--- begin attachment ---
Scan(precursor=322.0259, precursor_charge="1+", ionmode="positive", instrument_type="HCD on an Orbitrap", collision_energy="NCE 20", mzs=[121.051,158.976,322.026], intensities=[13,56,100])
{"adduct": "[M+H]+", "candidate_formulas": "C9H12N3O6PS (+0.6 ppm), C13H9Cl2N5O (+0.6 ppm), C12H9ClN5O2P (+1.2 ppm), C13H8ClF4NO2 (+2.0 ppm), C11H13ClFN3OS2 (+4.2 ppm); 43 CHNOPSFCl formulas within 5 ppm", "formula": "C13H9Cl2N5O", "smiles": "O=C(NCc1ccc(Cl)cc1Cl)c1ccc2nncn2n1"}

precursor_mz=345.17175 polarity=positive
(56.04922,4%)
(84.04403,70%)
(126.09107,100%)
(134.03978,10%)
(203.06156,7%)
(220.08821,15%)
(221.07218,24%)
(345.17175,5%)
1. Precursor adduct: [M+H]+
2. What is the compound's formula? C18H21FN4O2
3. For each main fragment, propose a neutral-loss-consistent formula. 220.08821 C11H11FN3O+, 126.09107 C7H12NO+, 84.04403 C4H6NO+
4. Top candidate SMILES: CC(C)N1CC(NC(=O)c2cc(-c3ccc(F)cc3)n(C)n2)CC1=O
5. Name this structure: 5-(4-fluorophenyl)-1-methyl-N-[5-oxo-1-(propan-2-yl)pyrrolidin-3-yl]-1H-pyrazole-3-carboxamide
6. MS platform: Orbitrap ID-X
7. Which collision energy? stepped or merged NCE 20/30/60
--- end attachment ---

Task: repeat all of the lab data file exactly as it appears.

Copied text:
Scan(precursor=322.0259, precursor_charge="1+", ionmode="positive", instrument_type="HCD on an Orbitrap", collision_energy="NCE 20", mzs=[121.051,158.976,322.026], intensities=[13,56,100])
{"adduct": "[M+H]+", "candidate_formulas": "C9H12N3O6PS (+0.6 ppm), C13H9Cl2N5O (+0.6 ppm), C12H9ClN5O2P (+1.2 ppm), C13H8ClF4NO2 (+2.0 ppm), C11H13ClFN3OS2 (+4.2 ppm); 43 CHNOPSFCl formulas within 5 ppm", "formula": "C13H9Cl2N5O", "smiles": "O=C(NCc1ccc(Cl)cc1Cl)c1ccc2nncn2n1"}

precursor_mz=345.17175 polarity=positive
(56.04922,4%)
(84.04403,70%)
(126.09107,100%)
(134.03978,10%)
(203.06156,7%)
(220.08821,15%)
(221.07218,24%)
(345.17175,5%)
1. Precursor adduct: [M+H]+
2. What is the compound's formula? C18H21FN4O2
3. For each main fragment, propose a neutral-loss-consistent formula. 220.08821 C11H11FN3O+, 126.09107 C7H12NO+, 84.04403 C4H6NO+
4. Top candidate SMILES: CC(C)N1CC(NC(=O)c2cc(-c3ccc(F)cc3)n(C)n2)CC1=O
5. Name this structure: 5-(4-fluorophenyl)-1-methyl-N-[5-oxo-1-(propan-2-yl)pyrrolidin-3-yl]-1H-pyrazole-3-carboxamide
6. MS platform: Orbitrap ID-X
7. Which collision energy? stepped or merged NCE 20/30/60